Jessica Lang, whose Garden Blue returns this season, provided a light, jazzy pas de deux for two of the company’s most promising young dancers, Catherine Hurlin and Aran Bell, set to Tony Bennett Songs. There are superficial similarities between Let Me Sing Forevermore and Twyla Tharp’s Sinatra Songs – American popular music, a jazzy feel – but they don’t get you very far. Unlike that sly piece, Let Me Sing is not a comment on the ballroom genre. Instead, it’s a romp for two dancers overflowing with charm and energy, tailor-made for their talents. (And in fact it was originally created for the Erik Bruhn Competition, earlier this year.) He’s classical and a bit reserved; she’s funny and electric. Both can show off when called to upon to do so. They slow dance together, she climbs up the front of his body, he lifts and spins her around, they fly through the air. It’s utterly un-pretentious, high-energy entertainment.
The headliner of the season is a new work by Twyla Tharp (her seventeenth for the company), the eccentrically-named A Gathering of Ghosts, made for Herman Cornejo on the occasion of his 20th anniversary with the company. The concept is a little wacky – not atypical for Tharp: most of the cast of twelve is made up of “ghosts,” listed in the program as Louis XIV, Murasaki, Proust, the North Wind, etc. Then there are four “consorts” (Skylar Brandt, Zimmi Coker, Luciana Paris, and Cassandra Trenary), and finally, a “host,” Herman Cornejo. The colorful, sparkly, trippy but distracting costumes are by Norma Kamali, the designer of Tharp’s sporty classic In the Upper Room. Why Lois XIV is wearing a long tutu is anybody’s guess.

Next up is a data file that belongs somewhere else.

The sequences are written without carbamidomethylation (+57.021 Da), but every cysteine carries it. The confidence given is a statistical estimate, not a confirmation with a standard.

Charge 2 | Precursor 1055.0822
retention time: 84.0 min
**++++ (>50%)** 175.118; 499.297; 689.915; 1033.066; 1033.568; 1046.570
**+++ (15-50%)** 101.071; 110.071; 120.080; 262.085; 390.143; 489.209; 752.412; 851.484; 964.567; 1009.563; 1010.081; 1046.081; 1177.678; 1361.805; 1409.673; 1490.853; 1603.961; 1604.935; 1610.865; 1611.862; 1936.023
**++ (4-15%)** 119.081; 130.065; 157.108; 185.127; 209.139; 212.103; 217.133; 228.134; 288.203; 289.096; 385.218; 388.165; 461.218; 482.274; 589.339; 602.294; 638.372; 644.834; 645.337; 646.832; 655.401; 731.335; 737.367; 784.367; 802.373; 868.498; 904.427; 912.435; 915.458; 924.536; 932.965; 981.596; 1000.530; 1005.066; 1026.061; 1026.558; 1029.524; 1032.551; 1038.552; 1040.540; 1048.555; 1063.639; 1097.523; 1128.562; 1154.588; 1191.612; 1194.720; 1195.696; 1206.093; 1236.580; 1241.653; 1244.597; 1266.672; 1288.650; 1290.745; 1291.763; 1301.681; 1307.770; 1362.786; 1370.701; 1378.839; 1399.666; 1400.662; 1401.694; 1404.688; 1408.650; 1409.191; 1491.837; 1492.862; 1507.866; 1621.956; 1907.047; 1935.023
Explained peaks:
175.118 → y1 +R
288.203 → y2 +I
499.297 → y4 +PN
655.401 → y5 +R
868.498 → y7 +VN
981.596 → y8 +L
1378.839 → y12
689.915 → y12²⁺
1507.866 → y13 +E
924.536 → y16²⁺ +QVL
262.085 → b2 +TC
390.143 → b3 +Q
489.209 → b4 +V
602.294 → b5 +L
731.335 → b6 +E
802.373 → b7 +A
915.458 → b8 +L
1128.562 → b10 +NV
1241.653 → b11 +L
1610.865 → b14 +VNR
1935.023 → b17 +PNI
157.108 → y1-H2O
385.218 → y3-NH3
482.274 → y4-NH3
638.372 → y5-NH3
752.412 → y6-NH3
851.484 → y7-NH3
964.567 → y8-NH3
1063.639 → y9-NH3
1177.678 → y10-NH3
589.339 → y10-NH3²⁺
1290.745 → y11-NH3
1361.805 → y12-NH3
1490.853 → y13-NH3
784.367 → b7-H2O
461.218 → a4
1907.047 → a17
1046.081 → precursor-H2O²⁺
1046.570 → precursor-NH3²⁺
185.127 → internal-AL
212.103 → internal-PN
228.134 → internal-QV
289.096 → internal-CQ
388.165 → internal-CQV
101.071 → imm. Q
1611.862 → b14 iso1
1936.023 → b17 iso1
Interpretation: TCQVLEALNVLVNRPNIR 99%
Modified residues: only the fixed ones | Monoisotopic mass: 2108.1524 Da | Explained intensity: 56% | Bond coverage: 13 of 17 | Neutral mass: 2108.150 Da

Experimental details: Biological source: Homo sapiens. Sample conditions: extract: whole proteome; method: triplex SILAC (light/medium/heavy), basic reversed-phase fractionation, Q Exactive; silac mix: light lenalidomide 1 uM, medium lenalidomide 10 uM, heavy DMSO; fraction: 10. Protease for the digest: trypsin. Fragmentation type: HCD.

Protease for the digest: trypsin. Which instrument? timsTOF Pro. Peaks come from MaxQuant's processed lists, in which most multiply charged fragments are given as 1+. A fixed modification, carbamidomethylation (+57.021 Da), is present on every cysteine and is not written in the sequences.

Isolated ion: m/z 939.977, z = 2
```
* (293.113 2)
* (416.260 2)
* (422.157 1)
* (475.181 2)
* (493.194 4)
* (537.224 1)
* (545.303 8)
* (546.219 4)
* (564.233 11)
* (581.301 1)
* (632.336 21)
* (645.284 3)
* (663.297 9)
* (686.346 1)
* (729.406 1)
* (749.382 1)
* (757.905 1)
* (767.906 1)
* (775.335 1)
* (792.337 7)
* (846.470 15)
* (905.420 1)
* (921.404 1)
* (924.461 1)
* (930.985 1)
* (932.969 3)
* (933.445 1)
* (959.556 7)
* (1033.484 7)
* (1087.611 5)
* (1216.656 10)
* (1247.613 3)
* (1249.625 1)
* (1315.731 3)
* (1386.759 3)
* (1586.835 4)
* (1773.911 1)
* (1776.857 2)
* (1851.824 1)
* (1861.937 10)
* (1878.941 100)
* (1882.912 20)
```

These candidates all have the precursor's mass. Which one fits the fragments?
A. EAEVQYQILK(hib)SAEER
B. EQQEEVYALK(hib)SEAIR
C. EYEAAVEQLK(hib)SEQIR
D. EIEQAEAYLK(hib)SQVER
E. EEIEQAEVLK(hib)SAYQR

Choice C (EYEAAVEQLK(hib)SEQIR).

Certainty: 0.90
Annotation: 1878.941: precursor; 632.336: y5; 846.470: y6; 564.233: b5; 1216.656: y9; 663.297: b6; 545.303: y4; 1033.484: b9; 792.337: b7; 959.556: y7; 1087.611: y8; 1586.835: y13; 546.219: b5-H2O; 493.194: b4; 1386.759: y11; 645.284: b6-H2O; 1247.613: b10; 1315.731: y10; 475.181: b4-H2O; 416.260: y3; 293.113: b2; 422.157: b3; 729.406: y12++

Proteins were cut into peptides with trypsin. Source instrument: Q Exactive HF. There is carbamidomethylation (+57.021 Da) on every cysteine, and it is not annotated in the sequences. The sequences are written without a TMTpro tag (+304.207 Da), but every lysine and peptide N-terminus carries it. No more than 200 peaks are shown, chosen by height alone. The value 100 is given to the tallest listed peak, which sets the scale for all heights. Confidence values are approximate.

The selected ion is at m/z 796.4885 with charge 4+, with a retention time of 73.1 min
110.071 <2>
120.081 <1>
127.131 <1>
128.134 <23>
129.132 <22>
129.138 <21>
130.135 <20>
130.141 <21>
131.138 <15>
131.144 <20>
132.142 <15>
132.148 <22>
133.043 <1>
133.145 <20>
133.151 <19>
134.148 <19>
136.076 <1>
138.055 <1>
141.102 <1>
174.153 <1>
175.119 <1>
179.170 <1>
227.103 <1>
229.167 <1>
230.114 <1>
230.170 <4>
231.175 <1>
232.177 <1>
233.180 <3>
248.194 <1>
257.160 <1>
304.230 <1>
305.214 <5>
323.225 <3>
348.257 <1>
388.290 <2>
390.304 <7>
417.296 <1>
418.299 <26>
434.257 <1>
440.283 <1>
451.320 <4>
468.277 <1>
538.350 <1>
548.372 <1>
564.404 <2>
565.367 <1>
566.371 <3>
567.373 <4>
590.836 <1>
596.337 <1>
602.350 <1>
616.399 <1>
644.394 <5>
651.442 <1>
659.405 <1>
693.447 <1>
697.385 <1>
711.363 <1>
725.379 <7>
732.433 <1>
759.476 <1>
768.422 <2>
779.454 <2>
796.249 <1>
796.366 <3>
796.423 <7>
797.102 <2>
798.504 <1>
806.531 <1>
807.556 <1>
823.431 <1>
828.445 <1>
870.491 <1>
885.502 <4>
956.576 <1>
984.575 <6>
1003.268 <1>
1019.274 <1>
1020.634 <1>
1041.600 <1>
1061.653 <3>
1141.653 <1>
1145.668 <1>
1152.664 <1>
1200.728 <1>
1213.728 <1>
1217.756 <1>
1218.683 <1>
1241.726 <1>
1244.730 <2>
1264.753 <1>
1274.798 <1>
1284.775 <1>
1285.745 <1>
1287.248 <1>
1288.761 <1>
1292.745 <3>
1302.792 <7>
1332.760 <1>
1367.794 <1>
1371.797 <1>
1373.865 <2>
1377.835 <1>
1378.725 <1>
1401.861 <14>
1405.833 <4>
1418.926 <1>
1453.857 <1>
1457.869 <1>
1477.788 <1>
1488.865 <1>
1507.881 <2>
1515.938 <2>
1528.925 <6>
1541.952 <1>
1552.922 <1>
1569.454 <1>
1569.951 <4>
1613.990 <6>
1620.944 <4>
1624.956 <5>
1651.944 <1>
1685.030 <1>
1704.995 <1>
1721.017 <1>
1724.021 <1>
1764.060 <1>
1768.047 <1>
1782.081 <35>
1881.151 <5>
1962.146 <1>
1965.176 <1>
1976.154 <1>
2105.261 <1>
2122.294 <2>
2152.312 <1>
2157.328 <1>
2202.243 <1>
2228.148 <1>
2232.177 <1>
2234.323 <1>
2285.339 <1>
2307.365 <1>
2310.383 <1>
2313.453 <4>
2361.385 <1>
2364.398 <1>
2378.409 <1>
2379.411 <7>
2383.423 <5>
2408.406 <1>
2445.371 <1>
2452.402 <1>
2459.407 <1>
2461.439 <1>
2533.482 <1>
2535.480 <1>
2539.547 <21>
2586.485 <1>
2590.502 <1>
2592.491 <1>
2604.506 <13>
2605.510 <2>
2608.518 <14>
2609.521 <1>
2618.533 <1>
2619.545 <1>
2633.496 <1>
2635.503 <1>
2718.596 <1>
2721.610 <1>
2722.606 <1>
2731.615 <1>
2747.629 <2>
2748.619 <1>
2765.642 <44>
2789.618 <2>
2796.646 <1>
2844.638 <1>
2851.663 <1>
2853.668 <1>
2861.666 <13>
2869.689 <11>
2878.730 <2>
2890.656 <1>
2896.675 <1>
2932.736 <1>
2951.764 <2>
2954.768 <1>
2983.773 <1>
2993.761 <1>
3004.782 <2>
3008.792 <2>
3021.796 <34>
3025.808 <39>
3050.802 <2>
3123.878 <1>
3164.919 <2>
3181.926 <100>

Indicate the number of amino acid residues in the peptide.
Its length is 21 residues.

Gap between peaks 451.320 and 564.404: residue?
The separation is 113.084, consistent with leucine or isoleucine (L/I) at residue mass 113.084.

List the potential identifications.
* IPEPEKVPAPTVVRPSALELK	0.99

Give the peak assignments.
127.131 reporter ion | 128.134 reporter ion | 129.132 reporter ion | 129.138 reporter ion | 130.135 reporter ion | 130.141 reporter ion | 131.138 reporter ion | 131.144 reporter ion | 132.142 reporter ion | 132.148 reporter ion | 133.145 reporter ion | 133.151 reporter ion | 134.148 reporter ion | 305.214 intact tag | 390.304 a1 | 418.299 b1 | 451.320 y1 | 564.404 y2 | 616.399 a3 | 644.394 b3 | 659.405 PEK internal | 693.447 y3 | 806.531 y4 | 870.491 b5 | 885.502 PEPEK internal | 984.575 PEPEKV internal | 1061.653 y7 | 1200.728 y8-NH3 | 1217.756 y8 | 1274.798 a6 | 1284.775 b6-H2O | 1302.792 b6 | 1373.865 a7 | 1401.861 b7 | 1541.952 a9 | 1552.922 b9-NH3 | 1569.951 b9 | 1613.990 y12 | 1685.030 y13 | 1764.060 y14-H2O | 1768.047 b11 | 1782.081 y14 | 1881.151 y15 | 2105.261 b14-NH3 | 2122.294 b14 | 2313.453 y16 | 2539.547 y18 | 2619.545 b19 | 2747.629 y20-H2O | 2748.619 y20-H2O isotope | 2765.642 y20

The glam costumes tell their own story. But in reality the ballet, set to Brahms’ nostalgia-filled second string quartet, reads as a tribute to Cornejo. Just as Brahms’ music evokes memory, Cornejo appears to imagine, or remember, the other figures in the ballet, embodiments of people from his past and present. Mostly, he dances alone, with the dreamy nonchalance of a Romantic outsider. Kamali has dressed him in a look I can only describe as music-hall cowboy. No matter – he transcends all. In one section he dances with four women, the only women who dance on pointe in the ballet. He kisses Luciana Paris’s hands, particularly appropriate given that the two have known each other since they were kids in Argentina. He dances a tender waltz with Cassandra Trenary. With Skylar Brandt, he shares a feisty tango; eventually she throws him to the ground. It’s a little hokey, like that 1980’s song “To All the Girls I Loved Before,” but Cornejo makes it work somehow. His warmth suffuses the ballet. In the final movement, the dancers swirl around him like figures in a dream. The dancing has that loose-limbed, flowing, throwaway feeling that is Tharp’s signature.